I'd actually think it'd be a somewhat good introduction to east asian languages, not the hardest of them.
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RE: English must be difficult for non native speakers

Postby emingygurl » Tue 08.29.2006 6:56 pm

I take it you're going with Japanese for your uni language requirement?


Ah, yeah. Didn't realize until now I forgot to actually type in 'japan' =P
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RE: English must be difficult for non native speakers

Postby zengargoyle » Tue 08.29.2006 8:09 pm

requemao wrote:
I think the major difficulties in English are:

1) Spelling and pronunciation are almost unrelated, so for every word you have to learn both its spelling and its pronunciation.


i don't think so, i think it depends on the way it is taught. like way back in the 1970's i learned to read mostly on my own through a program called 'Hooked on Phonics'. maybe some other people will have learned this way. back then, it was a bunch of LP records and some books and flashcards and the like. if you learn that way, spelling and pronounciation isn't that big of a deal. but the 'Phonics' method ran afoul of some of the educational community for "teaching how to read but not teaching the meaning of the words" and sorta got thrown by the wayside. evidently some teachers/classes/schools or whatnot would stop after just the reading part, leaving students who could read a complex piece of text but have no comprehension of the words. so in the backlash against that, the baby got thrown out with the bathwater and the idea that you had to learn how to spell, pronounce and learn the meaning of the word at the same time came about.

anyway, from my memory of learning, Phonics made spelling and pronounciation trivial, and definately enough to take something you heard and look it up in a dictionary, or to be able to sound out a word that you have never seen before. sure there are a bunch of odd pronounciations and such, but it's not as bad as people make it out to be.

the worst... French. i took three years of that in high school and by the third year it was down to every week/chapter being a new verb that was somehow irregular in conjugation. so you learn a few new vocabulary words, and a new verb that doesn't conjugate like any other verb you've learned before... such a pain. :)

every language has colloquialisms and slang. not much difference there.

Chinese is supposed to be close to English in it's word order and grammar construction. the few times i've tried to translate some bit of Chinese... once you get the rough meanings of the individual characters it's mostly understandable. i think Japanese gets the '*' for difficulty for English speakers because of the difference in word order and grammar construction, but i don't have a good benchmark for that because i've learned a few programming (computer) languages that go backwards like Japanese. where modifiers go after words/phrases (learning pretty much any RPN language like Postscript or Forth will make Japanese a bit easier to digest).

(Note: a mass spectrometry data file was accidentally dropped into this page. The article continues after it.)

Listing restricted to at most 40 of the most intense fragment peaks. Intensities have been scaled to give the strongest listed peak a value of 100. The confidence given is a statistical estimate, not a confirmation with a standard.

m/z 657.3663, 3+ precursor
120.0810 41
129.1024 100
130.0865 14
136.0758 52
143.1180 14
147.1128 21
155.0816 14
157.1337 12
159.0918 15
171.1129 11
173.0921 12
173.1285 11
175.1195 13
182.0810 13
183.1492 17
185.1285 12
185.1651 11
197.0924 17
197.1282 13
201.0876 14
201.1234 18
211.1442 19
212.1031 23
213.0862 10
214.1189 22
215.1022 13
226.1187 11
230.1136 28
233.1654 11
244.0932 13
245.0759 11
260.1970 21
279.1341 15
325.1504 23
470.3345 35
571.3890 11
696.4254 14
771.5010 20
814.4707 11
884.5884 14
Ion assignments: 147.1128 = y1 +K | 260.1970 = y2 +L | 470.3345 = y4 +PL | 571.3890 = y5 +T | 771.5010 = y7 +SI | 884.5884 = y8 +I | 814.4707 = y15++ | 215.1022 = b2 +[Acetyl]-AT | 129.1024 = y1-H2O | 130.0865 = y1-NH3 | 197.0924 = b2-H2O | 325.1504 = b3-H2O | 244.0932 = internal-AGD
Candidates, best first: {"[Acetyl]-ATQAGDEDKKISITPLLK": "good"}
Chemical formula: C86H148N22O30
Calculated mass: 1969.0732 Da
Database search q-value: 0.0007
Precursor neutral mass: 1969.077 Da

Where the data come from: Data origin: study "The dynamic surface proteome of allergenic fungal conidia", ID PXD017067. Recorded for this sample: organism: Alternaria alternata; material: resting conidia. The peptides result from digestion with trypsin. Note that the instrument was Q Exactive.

so, is English hard? i guess it's really hard to say when it's your native language...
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RE: English must be difficult for non native speakers

Postby john2 » Tue 08.29.2006 8:23 pm

Go to Amsterdam and you'll notice that most of people can speak english very well! In Paris or Berlin, they would look at you with high open eyes!! :o

have you treid to speak slower germans have probelms understanding you when you speak fast(dont ask why) but most germans do udnerstand some english or am i missinformed all germans i met understand a bit of engli.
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RE: English must be difficult for non native speakers

Postby requemao » Wed 08.30.2006 9:59 am

zengargoyle wrote:

i don't think so, i think it depends on the way it is taught. like way back in the 1970's i learned to read mostly on my own through a program called 'Hooked on Phonics'. maybe some other people will have learned this way. back then, it was a bunch of LP records and some books and flashcards and the like. if you learn that way, spelling and pronounciation isn't that big of a deal.


If I understand correctly, that program taught you to read and spell, that is, to relate pronunciation and spelling. In that case you are making my point: you need to be taught that.

In any Romace language and in almost any Germanic language, that is innecessary: you can flawlessly and consistently pronounce ANY word you haven't seen in your life. All that it takes is learning the pronunciation of consonants, vowels and diphthongs and perhaps a few exceptions to the rule. Also, in many of those languages (French being the big exception) you can spell a word only knowing its pronunciation, or at least make a good guess.

In English, on the other hand, rules are the exception.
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RE: English must be difficult for non native speakers

Postby two_heads_talking » Wed 08.30.2006 10:56 am

john2 wrote:

have you tried to speak slower? Germans have problems understanding you when you speak fast.(don't ask why) Most germans do understand some English, or am i missinformed? All germans i have met understand a bit of English.



fixed.

What I didn't fix what the MOST and ALL statements. You can use one or the other, but not both in the same sentence when referring to one source. I would suggest going with MOST as this is a better representation.